We owe this review to 1-900-MIXALOT, who was kind enough to recommend THE STUNTWOMAN in the comments for SUPERCOP. I found it at Scarecrow Video under the title AH KAM. I’m sure it’s not easy to come by, but as I write this there’s one copy available for $30 on Amazon, so it’s not unobtanium.
Like all right thinking citizens of the world I revere Michelle Yeoh as a superstar of martial arts films, and also respect her great gravitas as a dramatic actress. I don’t think there’s anyone else who is iconic on the level of Jet Li and Donnie Yen in kung fu films, but also has Yeoh’s level of success in non-action drama roles (including English language ones like SUNSHINE, CRAZY RICH ASIANS and Star Trek: Discovery). THE STUNTWOMAN is a 1996 Hong Kong film, her followup to WING CHUN, that bridges those two worlds. I definitely consider it a drama, not an action movie, but because she plays the titleistical stuntwoman we see her doing some of the good shit, and she also has one very satisfying opportunity to bust out a little bit of kung fu on some motherfuckers.
Ah Kam (Yeoh) has a kung fu background and several years of experience in mainland China, but is unknown to Master Tung (Sammo Hung, a little before directing MR. NICE GUY) when she’s sent over to fill in for someone on a movie his team is working. She’s surprised to get called into action when the actress disapproves of her male double. Right away we see her doing wirework for a Shaw Brothers style period movie, falling off of roofs, flying through walls, etc. They have to cut her down from her harness, and she tries to hide that she can’t move one of her arms. She’s a tough one, sometimes to her own detriment.
As you might guess, it’s a love letter to stunt professionals in the Hong Kong film industry and a romanticization of their lives. I took it as intentionally meta when Ah Kam was asked to demonstrate her kung fu for a job and she turned her face away from the camera the whole time. Ironically, though, Yeoh herself did a freefall stunt where she was seriously injured.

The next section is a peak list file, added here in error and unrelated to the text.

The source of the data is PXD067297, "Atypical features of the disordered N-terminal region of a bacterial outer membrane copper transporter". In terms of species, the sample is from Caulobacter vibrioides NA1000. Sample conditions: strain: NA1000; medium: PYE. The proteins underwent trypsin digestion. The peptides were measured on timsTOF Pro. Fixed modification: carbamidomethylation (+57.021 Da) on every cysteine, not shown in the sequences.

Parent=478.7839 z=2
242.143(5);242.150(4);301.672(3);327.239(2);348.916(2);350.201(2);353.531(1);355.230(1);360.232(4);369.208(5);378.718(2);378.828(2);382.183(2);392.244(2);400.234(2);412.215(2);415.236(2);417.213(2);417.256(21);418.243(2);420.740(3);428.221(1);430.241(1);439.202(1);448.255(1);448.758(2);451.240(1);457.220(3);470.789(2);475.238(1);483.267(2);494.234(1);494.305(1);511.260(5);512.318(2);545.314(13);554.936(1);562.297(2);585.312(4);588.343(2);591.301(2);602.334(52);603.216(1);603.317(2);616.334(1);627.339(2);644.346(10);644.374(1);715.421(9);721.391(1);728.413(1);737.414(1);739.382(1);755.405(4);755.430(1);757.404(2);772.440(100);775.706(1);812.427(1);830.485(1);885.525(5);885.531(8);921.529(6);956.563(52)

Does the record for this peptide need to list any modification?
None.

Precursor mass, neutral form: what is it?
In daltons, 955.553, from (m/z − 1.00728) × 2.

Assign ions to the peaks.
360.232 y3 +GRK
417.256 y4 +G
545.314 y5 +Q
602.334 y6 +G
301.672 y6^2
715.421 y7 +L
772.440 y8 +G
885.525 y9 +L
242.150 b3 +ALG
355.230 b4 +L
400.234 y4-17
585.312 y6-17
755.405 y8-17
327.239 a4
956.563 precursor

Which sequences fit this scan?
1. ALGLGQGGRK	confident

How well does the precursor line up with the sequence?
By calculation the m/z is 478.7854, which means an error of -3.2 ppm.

I’m sure it’s not completely authentic, but there’s alot of interesting details about working in the industry. It opens with a long tracking shot through the movie set to establish all the characters. They have squabbles with directors and locals. They wait around all day in the rain to shoot and end it ends up cancelled. They worry about losing gigs over conflicts they have nothing to do with.
There’s a family dynamic on the team and, being the only woman, Ah Kam gets stuck with being the mom. They like to stay out late drinking and smoking and she can absolutely hang with them, but we see her looking anxious for it to be over, especially knowing they’ll be up at the crack of dawn and expect her to be there too.
When a bunch of them are injured in a huge machete brawl at the Space Track pool hall and arcade it’s Ah Kam that watches after them at the hospital and checks in on Master Tung’s young son. She also has to sneak Tung out of the hospital so he can negotiate with the owner of the pool hall, Blackjack (Kent Cheng, Fatso from IP MAN 2, 3 and 4). This is an important scene because it introduces Master Tung’s flashy elephant hat.
When she’s not doing stunts, Ah Kam is Yeoh in a performance unlike I’ve ever seen her do. She looks so young and wide-eyed, often shy and self conscious. She’ll come home bruised and exhausted to the tiny apartment she shares with a roommate (Crystal Kwok, POLICE STORY 2) and might have to go sit in the diner and try not to fall asleep if there’s a guy over. Otherwise she’ll drop face first onto her mattress on the floor. It’s a vivid depiction of sharing a small space with someone, especially on different schedules.
She really cares about the team and also wants desperately to have their respect. She has to deal with shit the men don’t, but never calls attention to it. At one point another woman on set tells her “You’re really tough, doing all this with your period,” but she’s dismissive of it.
A great moment is when Master Tung is in the hospital and very matter-of-factly tells her “You’ll stand in for me tomorrow.” She looks absolutely terrified, but on set she rises to the occasion, takes charge, fights for her vision. I love when the mullet-sporting, Zubaz-wearing goofball Copy (Mang Hoi, YES MADAM!, NO RETREAT NO SURRENDER, SHE SHOOTS STRAIGHT) questions her and tries to stymie her by refusing to do a falling stunt and it cuts to her in his costume getting ready to do it herself. There’s alot of tension, but they make up, because it’s a movie with the good ol’ comradery.
It seems to me like Tung kind of has a thing for Ah Kam, but he’s supportive in a fatherly way when she starts dating this guy Sam (Jimmy Wong Ga-Lok, PORTLAND STREET BLUES), even though he’s an obvious dickbag. At first Ah Kam turns down Sam’s advances, but she finds him passed out on her stairs and brings him inside to look after him. We know she has some interest in him when we see her put on lipstick and then think better of it and wipe it off.